Monitoring development indicators has become a central interest of international agencies and countries for tracking progress towards the Millennium Development Goals. In this review, which also provides an introduction to a collection of articles, we describe the methodology used by the United Nations Inter-agency Group for Child Mortality Estimation to track country-specific changes in the key indicator for Millennium Development Goal 4 (MDG 4), the decline of the under-five mortality rate (the probability of dying between birth and age five, also denoted in the literature as U5MR and 5q0). We review how relevant data from civil registration, sample registration, population censuses, and household surveys are compiled and assessed for United Nations member states, and how time series regression models are fitted to all points of acceptable quality to establish the trends in U5MR from which infant and neonatal mortality rates are generally derived. The application of this methodology indicates that, between 1990 and 2010, the global U5MR fell from 88 to 57 deaths per 1,000 live births, and the annual number of under-five deaths fell from 12.0 to 7.6 million. Although the annual rate of reduction in the U5MR accelerated from 1.9% for the period 1990-2000 to 2.5% for the period 2000-2010, it remains well below the 4.4% annual rate of reduction required to achieve the MDG 4 goal of a two-thirds reduction in U5MR from its 1990 value by 2015. Thus, despite progress in reducing child mortality worldwide, and an encouraging increase in the pace of decline over the last two decades, MDG 4 will not be met without greatly increasing efforts to reduce child deaths. © 2012 Hill et al.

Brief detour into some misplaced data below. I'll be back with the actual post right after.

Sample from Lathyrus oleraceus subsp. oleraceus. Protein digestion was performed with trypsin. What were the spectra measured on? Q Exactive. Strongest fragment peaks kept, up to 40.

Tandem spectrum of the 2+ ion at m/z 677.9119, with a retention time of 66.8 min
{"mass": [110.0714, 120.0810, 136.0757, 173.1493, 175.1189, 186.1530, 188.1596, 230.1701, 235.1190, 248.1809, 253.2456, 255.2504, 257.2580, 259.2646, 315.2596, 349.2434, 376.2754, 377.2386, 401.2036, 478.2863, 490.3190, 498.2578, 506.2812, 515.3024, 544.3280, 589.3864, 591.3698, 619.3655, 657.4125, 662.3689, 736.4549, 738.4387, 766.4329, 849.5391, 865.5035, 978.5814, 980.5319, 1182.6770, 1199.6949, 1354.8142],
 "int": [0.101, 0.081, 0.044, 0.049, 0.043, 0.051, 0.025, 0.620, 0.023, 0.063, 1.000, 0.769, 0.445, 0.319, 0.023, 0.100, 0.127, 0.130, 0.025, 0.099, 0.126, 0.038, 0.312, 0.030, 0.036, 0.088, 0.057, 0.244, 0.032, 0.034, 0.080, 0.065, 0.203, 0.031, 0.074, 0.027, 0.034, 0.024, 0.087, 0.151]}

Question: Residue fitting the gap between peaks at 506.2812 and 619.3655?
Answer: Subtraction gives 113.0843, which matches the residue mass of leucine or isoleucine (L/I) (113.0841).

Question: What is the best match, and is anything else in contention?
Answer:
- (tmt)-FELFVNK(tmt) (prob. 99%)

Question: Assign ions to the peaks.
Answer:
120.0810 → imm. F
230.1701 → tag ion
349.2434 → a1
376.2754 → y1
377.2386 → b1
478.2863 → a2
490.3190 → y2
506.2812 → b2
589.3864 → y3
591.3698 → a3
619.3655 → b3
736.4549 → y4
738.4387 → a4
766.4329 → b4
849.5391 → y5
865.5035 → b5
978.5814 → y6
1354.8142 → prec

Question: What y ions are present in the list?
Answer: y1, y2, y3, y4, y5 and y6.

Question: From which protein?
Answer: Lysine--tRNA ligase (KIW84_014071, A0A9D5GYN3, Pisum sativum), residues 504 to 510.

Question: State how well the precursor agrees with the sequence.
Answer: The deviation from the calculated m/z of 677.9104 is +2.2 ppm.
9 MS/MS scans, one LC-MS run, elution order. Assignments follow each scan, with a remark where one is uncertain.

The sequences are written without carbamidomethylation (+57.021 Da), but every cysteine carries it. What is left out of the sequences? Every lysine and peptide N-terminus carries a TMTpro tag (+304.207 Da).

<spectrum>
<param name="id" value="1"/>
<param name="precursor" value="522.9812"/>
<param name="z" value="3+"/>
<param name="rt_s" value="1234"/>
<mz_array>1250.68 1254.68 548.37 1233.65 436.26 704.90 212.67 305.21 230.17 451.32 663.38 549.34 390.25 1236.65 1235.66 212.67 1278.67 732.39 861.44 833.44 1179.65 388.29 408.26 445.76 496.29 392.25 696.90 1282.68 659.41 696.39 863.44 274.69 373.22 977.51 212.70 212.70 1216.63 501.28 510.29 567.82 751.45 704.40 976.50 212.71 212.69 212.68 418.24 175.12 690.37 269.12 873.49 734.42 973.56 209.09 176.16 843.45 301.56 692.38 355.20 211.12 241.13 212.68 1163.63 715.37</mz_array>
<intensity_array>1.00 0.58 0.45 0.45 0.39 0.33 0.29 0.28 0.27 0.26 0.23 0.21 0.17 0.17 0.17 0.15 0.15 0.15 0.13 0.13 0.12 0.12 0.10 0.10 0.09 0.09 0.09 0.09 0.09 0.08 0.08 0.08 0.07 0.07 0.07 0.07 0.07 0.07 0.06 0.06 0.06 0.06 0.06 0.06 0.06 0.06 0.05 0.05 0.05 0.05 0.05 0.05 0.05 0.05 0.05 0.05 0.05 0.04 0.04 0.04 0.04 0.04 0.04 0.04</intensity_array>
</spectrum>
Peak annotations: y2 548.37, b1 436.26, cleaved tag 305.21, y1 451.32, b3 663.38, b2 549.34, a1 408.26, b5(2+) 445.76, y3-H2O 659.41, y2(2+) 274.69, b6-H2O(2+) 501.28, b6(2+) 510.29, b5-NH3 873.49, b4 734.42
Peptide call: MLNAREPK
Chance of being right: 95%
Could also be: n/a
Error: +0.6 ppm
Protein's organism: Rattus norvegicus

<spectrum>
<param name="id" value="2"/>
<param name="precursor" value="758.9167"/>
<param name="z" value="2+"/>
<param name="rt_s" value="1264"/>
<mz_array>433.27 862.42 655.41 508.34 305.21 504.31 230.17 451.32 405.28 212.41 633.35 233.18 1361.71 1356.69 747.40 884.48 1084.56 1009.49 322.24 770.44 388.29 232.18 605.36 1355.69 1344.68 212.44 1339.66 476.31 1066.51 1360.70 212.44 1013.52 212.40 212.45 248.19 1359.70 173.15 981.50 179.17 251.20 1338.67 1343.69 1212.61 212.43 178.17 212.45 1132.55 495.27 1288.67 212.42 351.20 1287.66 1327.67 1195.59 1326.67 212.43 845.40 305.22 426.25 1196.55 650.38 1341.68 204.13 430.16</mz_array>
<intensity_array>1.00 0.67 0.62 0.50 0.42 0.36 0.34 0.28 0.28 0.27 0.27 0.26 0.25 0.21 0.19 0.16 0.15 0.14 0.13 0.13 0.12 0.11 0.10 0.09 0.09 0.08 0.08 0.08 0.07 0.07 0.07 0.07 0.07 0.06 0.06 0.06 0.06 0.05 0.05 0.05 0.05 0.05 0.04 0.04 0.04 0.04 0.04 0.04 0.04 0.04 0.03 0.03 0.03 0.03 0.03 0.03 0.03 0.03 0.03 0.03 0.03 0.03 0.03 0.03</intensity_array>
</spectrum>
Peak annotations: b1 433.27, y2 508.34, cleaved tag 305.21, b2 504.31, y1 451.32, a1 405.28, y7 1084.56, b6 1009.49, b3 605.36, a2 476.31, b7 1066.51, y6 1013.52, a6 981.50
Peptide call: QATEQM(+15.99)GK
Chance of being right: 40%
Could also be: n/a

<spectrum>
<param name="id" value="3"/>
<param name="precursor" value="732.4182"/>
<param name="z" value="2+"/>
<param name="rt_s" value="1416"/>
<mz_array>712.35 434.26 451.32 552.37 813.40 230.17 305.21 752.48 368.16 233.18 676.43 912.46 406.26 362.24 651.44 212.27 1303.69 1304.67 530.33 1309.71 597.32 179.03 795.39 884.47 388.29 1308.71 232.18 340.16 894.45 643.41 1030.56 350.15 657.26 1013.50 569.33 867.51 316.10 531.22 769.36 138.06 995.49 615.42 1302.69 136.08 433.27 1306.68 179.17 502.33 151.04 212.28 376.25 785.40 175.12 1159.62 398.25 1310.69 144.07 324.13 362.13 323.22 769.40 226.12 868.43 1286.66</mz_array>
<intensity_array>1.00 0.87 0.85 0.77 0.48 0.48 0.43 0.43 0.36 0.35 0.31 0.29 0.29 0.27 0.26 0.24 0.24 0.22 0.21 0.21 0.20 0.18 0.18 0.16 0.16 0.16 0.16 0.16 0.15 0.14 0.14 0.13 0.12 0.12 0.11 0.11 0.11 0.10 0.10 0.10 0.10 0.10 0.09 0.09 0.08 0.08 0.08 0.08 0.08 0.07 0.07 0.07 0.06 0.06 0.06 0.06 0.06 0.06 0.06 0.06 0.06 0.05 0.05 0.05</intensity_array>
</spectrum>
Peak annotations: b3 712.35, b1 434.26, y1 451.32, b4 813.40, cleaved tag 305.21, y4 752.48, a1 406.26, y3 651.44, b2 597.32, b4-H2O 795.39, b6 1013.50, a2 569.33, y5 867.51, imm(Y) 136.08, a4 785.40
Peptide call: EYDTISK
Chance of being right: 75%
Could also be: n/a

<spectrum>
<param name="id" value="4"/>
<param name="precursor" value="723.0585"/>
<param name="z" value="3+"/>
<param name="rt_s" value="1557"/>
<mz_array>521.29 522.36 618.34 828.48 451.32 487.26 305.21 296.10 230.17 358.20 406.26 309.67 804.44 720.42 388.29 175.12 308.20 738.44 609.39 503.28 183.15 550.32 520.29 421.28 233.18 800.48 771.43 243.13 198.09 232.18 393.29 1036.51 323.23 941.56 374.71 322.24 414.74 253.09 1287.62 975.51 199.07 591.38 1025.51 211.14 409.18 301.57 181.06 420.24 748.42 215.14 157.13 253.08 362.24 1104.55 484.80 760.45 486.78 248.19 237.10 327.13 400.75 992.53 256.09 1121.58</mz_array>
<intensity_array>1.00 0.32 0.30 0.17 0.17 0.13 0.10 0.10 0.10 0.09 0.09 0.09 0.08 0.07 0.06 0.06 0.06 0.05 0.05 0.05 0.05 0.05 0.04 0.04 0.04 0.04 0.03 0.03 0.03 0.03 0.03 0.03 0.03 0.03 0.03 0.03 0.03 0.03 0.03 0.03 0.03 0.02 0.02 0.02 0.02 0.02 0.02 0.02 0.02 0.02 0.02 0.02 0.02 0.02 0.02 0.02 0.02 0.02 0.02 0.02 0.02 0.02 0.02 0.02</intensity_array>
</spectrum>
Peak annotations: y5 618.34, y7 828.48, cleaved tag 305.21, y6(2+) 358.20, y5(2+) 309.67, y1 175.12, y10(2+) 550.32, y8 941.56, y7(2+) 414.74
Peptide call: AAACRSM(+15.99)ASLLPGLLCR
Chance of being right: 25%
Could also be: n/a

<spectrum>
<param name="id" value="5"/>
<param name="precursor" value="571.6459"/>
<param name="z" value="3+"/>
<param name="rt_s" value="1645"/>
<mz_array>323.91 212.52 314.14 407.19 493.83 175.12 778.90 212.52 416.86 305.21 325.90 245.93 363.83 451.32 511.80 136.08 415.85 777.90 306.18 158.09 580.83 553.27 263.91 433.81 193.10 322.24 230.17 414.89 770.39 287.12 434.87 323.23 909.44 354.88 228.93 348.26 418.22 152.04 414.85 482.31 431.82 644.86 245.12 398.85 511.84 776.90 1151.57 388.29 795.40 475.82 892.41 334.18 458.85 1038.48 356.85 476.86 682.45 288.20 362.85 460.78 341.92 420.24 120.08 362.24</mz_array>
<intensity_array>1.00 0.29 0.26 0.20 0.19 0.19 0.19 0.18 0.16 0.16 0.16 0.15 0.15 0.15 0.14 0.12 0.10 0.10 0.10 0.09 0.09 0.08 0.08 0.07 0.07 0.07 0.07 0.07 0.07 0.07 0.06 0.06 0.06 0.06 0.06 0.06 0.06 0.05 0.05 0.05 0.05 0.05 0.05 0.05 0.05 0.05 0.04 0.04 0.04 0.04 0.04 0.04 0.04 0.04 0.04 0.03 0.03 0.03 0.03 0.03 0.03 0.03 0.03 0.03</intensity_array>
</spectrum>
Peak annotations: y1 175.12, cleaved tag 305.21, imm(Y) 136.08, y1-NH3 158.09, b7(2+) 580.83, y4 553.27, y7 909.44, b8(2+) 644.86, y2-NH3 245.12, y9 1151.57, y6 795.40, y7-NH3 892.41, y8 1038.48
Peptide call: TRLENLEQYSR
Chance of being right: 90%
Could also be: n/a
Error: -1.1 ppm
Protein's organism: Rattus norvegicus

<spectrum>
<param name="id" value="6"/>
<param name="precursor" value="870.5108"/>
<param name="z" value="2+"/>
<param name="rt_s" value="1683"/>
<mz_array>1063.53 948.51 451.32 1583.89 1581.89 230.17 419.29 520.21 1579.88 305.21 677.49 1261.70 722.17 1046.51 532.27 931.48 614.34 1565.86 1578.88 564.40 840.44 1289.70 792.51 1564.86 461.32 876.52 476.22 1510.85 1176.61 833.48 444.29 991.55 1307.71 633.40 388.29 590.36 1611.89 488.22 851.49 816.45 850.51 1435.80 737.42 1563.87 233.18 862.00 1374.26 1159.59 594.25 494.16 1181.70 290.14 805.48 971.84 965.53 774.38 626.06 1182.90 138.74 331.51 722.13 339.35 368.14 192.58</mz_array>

Devries K.M.,London School of Hygiene and Tropical Medicine | Kishor S.,DHS Inc | Johnson H.,University of Ottawa | Stockl H.,London School of Hygiene and Tropical Medicine | And 3 more authors.
Reproductive Health Matters | Year: 2010